Charter schools build on a decade of experimentation
Ten years later, what have we learned?
There could hardly have been a more glorious day for the Bronx Preparatory Charter School.
Despite numbing December temperatures, the school's chorus sang spiritedly as founder Kristin Kearns Jordan, shovel in hand, smiled for the TV cameras and then turned over a chunk of soil in an empty lot, making way for a new state-of-the-art home for her school.
This was not Bronx Prep's first moment in the limelight. Educators, parents, and state officials had already thrilled to the tale of the lively new charter school for low-income students that, within a year, had its young charges sporting crisp uniforms, playing violins in the school orchestra, and watching their math and reading scores fly upward.
But in some respects, the groundbreaking serves as a symbol for the charter-school movement as a whole. Having hit the 10-year mark in 2002, the movement is putting down roots and making plans to stay.
Across the country, a number of charters are outgrowing their original settings in church basements or storefronts and redefining themselves as established schools in more traditional school buildings.
For the moment, such clear-cut examples of forward motion remain the exception rather than the rule.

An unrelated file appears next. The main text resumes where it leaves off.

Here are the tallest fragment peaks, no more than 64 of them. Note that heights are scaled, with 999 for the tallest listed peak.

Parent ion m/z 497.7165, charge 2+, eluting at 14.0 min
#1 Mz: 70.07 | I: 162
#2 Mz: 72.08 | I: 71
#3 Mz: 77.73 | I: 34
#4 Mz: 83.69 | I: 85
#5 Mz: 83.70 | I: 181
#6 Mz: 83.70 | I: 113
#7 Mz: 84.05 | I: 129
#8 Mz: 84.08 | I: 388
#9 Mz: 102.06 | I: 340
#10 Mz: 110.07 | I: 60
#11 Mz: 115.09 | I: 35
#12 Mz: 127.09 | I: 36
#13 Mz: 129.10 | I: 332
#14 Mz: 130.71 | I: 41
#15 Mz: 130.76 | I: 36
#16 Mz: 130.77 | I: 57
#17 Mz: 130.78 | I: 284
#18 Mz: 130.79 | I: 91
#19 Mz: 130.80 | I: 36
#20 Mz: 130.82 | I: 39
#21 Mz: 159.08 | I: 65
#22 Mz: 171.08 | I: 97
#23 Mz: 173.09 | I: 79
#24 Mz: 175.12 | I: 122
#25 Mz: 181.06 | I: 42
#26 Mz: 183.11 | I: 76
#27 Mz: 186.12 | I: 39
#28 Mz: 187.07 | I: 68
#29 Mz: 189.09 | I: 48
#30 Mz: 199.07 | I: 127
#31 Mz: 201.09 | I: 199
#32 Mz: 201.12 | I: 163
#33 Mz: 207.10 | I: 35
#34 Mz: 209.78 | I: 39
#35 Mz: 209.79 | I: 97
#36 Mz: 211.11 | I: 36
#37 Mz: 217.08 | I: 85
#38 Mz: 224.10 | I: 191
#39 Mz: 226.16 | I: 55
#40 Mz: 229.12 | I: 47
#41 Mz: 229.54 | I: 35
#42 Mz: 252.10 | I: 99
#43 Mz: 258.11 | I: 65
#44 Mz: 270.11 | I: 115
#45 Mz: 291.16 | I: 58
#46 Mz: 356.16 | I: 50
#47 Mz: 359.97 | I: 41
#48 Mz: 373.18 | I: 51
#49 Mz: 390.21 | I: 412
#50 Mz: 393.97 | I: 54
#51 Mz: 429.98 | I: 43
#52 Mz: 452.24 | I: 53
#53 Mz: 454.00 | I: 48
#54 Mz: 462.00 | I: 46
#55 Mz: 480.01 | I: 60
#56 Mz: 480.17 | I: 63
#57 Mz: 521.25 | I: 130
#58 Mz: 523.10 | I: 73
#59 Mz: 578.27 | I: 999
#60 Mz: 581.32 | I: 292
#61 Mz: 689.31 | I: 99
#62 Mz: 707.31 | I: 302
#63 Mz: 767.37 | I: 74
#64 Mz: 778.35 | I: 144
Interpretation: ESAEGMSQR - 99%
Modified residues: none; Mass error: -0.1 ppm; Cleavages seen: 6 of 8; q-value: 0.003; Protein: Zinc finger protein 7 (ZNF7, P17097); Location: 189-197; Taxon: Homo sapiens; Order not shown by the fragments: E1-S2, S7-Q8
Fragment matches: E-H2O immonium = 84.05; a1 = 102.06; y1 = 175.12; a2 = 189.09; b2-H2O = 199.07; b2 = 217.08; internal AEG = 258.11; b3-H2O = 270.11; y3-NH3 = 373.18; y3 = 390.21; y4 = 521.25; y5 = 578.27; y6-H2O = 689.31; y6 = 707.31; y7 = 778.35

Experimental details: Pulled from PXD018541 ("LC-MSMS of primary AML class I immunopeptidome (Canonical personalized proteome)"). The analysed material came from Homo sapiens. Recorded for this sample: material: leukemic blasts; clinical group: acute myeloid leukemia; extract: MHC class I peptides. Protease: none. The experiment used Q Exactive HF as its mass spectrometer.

But despite a wide variety in charter schools' degrees of success, some experts say the changes they'll make to public education in the long run may be far more dramatic than can yet be imagined.
The nation's first charter school - a public school that accepts greater freedom from bureaucracy in exchange for a promise to perform at or above local standards - opened its doors in Minnesota in 1992.
Since then, the movement has spawned some exciting success stories. Particularly in urban areas - where such stories were badly needed - high-profile charters moved into low-income neighborhoods and proved that they could take the same kids and, with less public money, produce better results.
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